After learning how to cut hair in the South Korean Navy, John Choi moved to Australia and opened Good Barbershop on Park Street, South Melbourne in 2017. With a laid back, contemporary fit out - complete with a drawing of Boba Fett wearing Supreme and Visvim by American pop artist John Woo on the wall - and a mix of hip hop and jazz on rotation, you’d be forgiven for not realising the double meaning behind the shop’s name. We spoke to John about the importance of Good Barbershop’s involvement with local charity work, his time in the navy, and what his plans are for the future.
Good Barbershop doesn’t just owe its name to good hair cuts; it’s committed to continual involvement with various charities that improve the lives of the local community. Which charities is Good Barbershop currently working with?
We are currently working with Hug Project, which I am a director of (other directors include travel agents, and restaurant owners), an educational support organisation in developing countries, and a group that helps local homeless people called Salt and Light.
I noticed that customers receive a complimentary drink in exchange for a coin donation to the Hug Project tin, is that correct?
To be precise, we contribute a part of Good Barbershop’s profits to the Hug Project. It’s good to donate a lot of money. However, we also want everyone to be able to participate more easily in sharing, so we offer gold coin donations. When the Hug Project tip box is filled, it is used differently depending on the situation. Recently, it was given to homeless people. Drinks are basically free, you can just donate a gold coin.
And how is Good Barbershop affiliated with Salt and Light?
One of my friends was volunteering there and told me about it. I’m currently doing haircut services two or three times a month there for the homeless.
Why do you think it is so important for a business to give back directly to it's community?
I think it is for joint development rather than simply just helping anyone. Companies must exist with consumers. The distribution of profits is also a promise for the future and an investment for the enterprise.
A variety of characters must walk through your doors, have you made any friends from the shop? Do you have any memorable stories that have been told to you?
Everyone that has visited our shop over the past year has been friendly and kind to my staff. We once had a customer who came in to cut and burn his hair to mourn the death of his friend who was also a barber, that was really memorable.
Your style of cutting hair is different to other barbers that I've seen work, where did you learn to cut hair?
I'm not sure, is it different? Haha. My first job was in a barbershop onboard a South Korean navy battle ship; that’s where I learned to cut hair. Maybe that’s why it seems different.
Tell us more about your time in the navy…
Whenever I talk about the military in South Korea it becomes very boring, haha. I was in the navy, and when I started my military life, I was only 19 years old. In Korea, an adult male who has no physical ailments is obliged to serve in the military. I also spent two years in the military service. Not all enlisted marines are on a battleship, nor are they able to get on a battleship and go abroad. I was lucky, I worked for two years in the best battleship at that time, and I got to travel to various places like Japan, USA Russia, New Zealand and Australia. I think my military life was a really good experience, but I would not want to do it again.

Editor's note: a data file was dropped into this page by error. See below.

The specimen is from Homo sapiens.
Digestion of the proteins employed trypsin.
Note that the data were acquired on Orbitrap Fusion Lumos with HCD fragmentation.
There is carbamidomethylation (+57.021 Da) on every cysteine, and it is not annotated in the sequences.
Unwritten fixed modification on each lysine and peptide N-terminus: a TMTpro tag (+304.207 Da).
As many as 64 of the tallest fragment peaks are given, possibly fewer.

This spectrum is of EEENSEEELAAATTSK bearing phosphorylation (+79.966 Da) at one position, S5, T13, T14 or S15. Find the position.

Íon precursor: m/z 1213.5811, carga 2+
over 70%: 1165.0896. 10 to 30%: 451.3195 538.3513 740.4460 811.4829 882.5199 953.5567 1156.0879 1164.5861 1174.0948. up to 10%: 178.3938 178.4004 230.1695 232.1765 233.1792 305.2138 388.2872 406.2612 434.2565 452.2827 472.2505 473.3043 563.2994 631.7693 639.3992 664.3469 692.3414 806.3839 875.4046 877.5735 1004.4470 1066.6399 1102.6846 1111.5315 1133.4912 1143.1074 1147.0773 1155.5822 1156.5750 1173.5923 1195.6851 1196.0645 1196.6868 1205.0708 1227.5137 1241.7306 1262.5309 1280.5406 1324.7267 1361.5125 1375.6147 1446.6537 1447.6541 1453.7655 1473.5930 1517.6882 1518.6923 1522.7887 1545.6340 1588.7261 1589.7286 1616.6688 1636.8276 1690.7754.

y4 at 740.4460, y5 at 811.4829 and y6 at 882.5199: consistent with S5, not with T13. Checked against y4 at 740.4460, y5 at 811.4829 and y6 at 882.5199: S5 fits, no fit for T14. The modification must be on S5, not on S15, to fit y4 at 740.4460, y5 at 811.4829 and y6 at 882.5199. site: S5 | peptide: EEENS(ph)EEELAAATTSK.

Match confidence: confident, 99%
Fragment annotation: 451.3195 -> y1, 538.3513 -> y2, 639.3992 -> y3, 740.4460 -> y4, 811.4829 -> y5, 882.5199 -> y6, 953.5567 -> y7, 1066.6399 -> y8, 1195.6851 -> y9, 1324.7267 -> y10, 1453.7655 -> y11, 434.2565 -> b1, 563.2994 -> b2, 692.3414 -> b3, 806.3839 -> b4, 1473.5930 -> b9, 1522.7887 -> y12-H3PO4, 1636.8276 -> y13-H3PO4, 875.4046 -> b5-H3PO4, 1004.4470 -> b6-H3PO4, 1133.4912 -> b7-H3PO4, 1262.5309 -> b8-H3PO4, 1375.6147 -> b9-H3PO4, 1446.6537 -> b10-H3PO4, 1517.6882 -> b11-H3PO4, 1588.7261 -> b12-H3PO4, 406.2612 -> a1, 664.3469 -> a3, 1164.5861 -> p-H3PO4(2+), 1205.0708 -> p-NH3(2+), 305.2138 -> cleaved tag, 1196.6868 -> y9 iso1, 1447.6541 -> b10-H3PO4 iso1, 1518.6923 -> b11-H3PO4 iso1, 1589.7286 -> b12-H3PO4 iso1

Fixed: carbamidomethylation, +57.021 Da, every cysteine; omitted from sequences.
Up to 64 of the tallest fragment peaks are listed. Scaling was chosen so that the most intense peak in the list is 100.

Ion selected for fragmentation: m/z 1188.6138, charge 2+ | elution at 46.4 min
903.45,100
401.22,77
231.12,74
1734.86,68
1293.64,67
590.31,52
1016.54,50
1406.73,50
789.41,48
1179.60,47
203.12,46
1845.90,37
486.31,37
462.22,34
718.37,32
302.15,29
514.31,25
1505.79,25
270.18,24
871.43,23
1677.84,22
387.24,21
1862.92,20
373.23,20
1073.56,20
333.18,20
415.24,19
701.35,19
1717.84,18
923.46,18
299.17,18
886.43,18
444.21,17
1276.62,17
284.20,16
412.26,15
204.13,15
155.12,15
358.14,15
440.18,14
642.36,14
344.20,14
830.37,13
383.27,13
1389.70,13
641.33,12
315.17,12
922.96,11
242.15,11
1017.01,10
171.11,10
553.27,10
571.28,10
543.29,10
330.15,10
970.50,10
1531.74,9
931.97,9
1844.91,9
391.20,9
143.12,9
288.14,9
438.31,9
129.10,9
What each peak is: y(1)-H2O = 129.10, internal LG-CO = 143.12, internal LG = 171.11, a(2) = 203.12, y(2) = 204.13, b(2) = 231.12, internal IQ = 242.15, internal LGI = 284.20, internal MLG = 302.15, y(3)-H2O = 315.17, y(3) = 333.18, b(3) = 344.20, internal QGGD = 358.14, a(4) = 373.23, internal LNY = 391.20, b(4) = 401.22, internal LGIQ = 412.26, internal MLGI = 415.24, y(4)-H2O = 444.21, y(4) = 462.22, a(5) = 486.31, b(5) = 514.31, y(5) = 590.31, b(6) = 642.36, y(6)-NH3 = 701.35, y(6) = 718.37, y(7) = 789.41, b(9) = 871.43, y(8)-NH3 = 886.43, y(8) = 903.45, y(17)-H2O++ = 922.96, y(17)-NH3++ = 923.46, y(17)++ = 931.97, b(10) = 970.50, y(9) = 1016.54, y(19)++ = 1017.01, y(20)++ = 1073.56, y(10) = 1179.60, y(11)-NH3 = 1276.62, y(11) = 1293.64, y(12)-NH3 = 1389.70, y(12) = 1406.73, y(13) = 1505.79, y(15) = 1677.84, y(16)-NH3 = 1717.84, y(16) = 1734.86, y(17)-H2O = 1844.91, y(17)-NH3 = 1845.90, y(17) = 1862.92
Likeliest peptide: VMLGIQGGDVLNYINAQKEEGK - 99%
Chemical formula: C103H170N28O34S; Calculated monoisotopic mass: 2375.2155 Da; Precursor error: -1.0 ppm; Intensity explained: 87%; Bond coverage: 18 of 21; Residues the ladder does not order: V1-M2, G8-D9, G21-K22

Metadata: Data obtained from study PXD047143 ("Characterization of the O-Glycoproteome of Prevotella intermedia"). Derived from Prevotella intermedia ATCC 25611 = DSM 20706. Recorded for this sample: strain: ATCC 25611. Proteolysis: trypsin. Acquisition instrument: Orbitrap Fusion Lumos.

The store has a unique aesthetic compared to a typical Melbourne barbershop. Where did you draw your inspiration from for the theme?
I had the help of two talented friends who help me set it up. Because we’ve been really close friends for a long time, they know me better than anyone else so they were able to turn my idea of applying Korean and Asian people’s genuine coolness to the shop into a reality. I would like to say thank you to my friends for their help.
What is your favourite thing to do in your part of the city?
The main reason that I love South Melbourne is because of the South Melbourne market. I think it’s the best market in Melbourne.
What do you hope for the future of Good Barbershop?
Good Barbershop is my first business and we’ve only been open for a year, but it’s my aim to eventually open many different types of barbershops so that many people can be happy. But for now, the goal is to become the most loved barbershop in South Melbourne.
Why does Good Barbershop make people happy?
So glad you think that way. I will do my best, every moment. I want to create a space where the worker, the guest, and everyone will be really happy. I hope it continues to be a place where many happy stories are made.
Before we say goodbye...
Favourite style of hair cut? Always a skin fade!
Your next book? A man named Ove by Fredrik Backman.
Favourite food to eat in winter? Seafood Udon. I love Japanese food even more than Korean food.
If you could have any super power, what would it be? Since moving to Melbourne, there have been so many happy and beautiful moments that I felt sad to have pass by. So I’d like to have the ability to stop a moment in time when I have not wanted it to pass.
A motto that you like to live your life by? Everybody is happy when I give up a little of mine.
You can find John and his team from Tuesday to Saturday at Good Barbershop in South Melbourne.
246 Park Street, South Melbourne
Tue to Fri 12pm - 8pm
Sat 10am - 5pm
Words by Claudia Aughey